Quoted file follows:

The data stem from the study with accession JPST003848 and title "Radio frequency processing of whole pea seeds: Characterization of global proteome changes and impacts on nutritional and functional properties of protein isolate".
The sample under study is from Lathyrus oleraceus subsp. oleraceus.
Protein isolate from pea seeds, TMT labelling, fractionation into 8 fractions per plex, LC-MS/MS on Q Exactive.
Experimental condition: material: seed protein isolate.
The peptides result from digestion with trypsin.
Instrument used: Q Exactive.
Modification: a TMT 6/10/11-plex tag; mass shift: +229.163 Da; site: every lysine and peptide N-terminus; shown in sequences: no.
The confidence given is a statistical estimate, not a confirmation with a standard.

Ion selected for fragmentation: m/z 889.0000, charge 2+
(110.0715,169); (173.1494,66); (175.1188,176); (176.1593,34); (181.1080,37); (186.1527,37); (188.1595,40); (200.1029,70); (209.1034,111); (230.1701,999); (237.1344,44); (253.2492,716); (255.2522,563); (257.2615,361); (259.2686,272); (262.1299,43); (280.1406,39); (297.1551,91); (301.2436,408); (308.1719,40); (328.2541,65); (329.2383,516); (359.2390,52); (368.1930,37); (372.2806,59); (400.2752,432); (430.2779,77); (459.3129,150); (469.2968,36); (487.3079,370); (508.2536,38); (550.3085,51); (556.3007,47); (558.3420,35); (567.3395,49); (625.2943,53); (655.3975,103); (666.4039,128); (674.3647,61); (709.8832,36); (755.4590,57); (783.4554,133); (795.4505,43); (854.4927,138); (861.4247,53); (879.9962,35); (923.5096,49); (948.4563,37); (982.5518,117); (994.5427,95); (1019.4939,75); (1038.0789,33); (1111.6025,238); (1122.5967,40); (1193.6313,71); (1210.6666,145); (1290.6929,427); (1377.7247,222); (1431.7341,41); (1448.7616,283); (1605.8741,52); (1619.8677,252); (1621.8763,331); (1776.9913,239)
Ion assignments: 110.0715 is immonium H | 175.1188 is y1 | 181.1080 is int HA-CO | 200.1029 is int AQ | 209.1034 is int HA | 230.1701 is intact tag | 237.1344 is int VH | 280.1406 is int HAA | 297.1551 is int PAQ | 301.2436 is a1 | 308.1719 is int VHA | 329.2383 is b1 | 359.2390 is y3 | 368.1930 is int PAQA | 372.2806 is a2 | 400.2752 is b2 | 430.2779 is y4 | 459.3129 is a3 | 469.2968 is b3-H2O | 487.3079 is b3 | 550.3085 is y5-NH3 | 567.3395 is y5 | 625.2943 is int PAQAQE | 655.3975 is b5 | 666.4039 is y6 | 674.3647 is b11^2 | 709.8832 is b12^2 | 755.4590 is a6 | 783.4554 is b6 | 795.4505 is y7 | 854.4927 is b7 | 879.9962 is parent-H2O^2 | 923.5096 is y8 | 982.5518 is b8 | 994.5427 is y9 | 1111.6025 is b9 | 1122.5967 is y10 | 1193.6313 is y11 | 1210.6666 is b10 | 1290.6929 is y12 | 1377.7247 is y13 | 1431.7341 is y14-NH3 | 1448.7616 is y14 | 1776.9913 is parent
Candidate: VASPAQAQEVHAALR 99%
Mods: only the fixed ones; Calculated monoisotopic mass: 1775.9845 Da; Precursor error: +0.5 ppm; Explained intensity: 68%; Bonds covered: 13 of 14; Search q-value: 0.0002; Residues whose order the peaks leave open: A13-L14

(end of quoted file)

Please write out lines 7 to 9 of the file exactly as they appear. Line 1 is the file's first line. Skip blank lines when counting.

Modification: a TMT 6/10/11-plex tag; mass shift: +229.163 Da; site: every lysine and peptide N-terminus; shown in sequences: no.
The confidence given is a statistical estimate, not a confirmation with a standard.

Ion selected for fragmentation: m/z 889.0000, charge 2+